Why elections in Kashmir are a farce?

The language the political parties use while seeking votes is in itself a deception. They usually seek votes in Kashmir with either of the two promises – resolution of the Kashmir issue or development.

Why elections in Kashmir are a farce?

Tavseef Mairaj

India markets its election process as the largest democratic exercise in the modern world. Although, as a whole, the concept of modern democracy can be challenged with easy mathematics of electoral numbers but the case in point here is Kashmir where elections are a farce more than just because of what they are. Elections in Kashmir are marketed by the Indian establishment as the will of the people to remain with India. Taken at the face of it the claim looks pretty much rational. But this claim falls on its face when we analyse the different dynamics of the elections and voting in Kashmir. Pertinent to say that in the same breath when it projects electoral percentages as the 'will of the people', India rejects any suggestion of holding a referendum in Kashmir which would be the real representation of the will of the people, terming the suggestion as impractical.

Kashmir is going to elections to elect the next local government, in five phases starting November 25. Let us start with the analysis of the division of different electoral constituencies into the scheduled 5 different phases of polling. In the Ist, 2nd, and the last phase of elections the constituencies with the highest expected turnout go for voting. In the middle two phases those constituencies have been scheduled where the expected turnout would inarguably be the least. This should be self-explaining. The Indian media known for its manipulative reporting with respect to Kashmir would be happy to please the establishment with headlines like 'high turnout in the first phase of elections in Kashmir' and 'high turnout in the last phase of elections in Kashmir'. The middle phase where the boycott would be evident would be overran by the news regarding high voter turnout from the first phases. The first and last do have an effect on the audiences which the middle ones do not have.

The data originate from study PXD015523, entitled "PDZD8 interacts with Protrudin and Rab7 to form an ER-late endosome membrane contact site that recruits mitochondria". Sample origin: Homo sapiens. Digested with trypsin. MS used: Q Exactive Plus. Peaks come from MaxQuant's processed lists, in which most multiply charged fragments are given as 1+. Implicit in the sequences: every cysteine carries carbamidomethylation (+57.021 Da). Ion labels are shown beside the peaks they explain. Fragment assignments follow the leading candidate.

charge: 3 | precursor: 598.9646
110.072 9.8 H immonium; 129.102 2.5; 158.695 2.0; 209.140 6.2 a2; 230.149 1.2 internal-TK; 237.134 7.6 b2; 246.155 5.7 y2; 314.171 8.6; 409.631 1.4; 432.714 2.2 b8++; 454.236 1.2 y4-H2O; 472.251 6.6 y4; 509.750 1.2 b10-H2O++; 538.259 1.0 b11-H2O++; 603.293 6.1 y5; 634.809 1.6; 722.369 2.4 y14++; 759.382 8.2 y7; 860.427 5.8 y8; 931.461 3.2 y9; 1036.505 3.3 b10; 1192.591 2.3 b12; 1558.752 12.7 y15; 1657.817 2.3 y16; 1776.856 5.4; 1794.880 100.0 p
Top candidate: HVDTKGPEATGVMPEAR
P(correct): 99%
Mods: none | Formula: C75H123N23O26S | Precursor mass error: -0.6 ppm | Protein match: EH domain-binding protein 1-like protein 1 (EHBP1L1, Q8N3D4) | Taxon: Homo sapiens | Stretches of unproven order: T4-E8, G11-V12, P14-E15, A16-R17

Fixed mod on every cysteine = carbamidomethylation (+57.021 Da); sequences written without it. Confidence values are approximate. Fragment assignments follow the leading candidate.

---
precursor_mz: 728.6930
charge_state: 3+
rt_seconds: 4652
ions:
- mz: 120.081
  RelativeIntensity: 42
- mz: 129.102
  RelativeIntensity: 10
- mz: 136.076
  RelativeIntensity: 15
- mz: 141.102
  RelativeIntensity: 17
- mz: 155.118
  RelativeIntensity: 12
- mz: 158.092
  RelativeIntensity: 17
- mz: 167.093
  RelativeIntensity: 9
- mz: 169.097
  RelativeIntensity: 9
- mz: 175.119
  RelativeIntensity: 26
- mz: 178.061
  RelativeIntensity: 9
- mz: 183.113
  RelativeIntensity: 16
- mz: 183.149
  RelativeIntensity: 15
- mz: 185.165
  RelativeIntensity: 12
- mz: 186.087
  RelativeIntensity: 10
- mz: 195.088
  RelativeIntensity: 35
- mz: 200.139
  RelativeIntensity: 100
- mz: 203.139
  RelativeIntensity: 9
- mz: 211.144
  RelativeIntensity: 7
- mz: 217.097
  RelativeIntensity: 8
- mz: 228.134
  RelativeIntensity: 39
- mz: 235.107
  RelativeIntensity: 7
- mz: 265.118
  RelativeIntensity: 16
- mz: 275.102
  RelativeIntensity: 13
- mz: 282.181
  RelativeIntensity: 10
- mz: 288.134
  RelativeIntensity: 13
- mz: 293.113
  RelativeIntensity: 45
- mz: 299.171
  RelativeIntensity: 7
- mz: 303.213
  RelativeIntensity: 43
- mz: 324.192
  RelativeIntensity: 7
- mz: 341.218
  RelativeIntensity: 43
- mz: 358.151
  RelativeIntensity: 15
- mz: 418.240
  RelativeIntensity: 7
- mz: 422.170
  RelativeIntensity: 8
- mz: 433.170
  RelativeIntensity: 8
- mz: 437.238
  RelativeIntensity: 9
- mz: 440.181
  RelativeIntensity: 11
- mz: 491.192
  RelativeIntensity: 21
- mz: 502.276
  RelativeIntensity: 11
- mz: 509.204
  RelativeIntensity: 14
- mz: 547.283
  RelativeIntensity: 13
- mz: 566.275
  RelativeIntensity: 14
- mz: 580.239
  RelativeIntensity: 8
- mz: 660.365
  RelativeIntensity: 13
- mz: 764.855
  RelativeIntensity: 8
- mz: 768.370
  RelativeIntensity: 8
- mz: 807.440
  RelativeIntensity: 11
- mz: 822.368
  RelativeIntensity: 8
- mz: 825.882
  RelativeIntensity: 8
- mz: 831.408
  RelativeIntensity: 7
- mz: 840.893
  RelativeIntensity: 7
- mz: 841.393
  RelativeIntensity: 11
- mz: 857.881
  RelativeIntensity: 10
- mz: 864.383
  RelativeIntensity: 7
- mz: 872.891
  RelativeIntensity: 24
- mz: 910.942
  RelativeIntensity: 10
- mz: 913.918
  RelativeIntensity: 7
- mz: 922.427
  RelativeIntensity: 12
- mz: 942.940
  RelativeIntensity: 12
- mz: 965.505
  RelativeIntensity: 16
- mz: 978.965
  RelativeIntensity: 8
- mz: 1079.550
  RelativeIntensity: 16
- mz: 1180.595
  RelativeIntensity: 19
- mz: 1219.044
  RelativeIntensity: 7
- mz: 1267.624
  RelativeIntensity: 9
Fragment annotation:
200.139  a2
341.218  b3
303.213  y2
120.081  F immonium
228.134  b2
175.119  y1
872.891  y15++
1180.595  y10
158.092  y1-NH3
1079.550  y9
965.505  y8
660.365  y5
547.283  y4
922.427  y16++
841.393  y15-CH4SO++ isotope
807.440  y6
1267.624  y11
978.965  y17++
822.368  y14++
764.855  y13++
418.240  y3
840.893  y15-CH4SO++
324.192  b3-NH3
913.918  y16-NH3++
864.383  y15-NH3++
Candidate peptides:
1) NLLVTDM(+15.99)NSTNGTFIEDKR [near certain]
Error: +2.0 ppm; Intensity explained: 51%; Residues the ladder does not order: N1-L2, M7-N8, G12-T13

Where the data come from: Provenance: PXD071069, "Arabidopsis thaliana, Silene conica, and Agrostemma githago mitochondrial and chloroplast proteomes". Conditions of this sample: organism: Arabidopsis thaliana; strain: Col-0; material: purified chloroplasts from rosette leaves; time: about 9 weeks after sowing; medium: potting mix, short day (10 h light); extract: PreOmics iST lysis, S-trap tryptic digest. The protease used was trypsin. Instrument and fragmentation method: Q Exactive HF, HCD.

The language the political parties use while seeking votes is in itself a deception. They usually seek votes in Kashmir with either of the two promises  – resolution of the Kashmir issue or development. But talking explicitly about Kashmir as an issue is bound to raise some eyebrows in New Delhi so they prefer to ask for votes citing the conventional Bijli, Sarak, Pani rhetoric asking people to vote for development and asking them to de-link the election process from what they call 'the larger issue' of Kashmir. But in the same rallies where these politicians ask votes for development, they can be seen, and heard, leveling accusations against each other of being responsible for this and that decision with regards to the Kashmir issue. So, basically they exploit the pro-Independence sentiment of the people against each other and use the development prank just to lend legitimacy to their rallies at the national level in the newsrooms of the Indian media, to be in the good offices of New Delhi. In the process, the hypocrisy of the politicians is laid bare to the people.

Among the various tools which are used to give a fillip to the voting percentage in Kashmir is the propping up of unknown political parties just before the elections. Political parties with fancy names come out of nowhere and field their candidates. This certainly leads to an increased number of people voting. Higher the number of candidates higher is the voting percentage as every candidate has his own, however small, loyal following. This deception was particularly successful in the 2008 elections which were preceded by a mass uprising against the Indian rule in Kashmir. And yes, the relatively high turnout in 2008 elections was also projected as a stamp of legitimacy for the Indian rule in Kashmir. But just a year and a half later Kashmiris were back on the streets against Indian rule, in 2010 – a la intifada.

The electoral constituencies which expect high turnouts are those where the Hindu nationalist parties have sufficiently polarised the atmosphere and those regions where the tribal loyalties of the people are exploited. So, basically people don't vote to vote-in someone, they vote to vote-out the 'other' whose fear has been instilled by the political parties. And in this election, with the Hindu nationalist BJP actively taking part in elections and ambitiously aiming to form the next government on its own, the local political parties have got one more reason to instill a sense of insecurity in the people and goad them to 'vote in large numbers to keep BJP out of power'. Pertinent to mention that BJP recently gave an indication that given they get to form the government Jammu and Kashmir could get its first Hindu head of the government. As a Kashmiri, however, I feel there is little difference as to whichever party comes to power given the way consecutive governments have treated the aspirations of Kashmir.

@TavseefM

 

Last Mod: 13 Aralık 2014, 13:06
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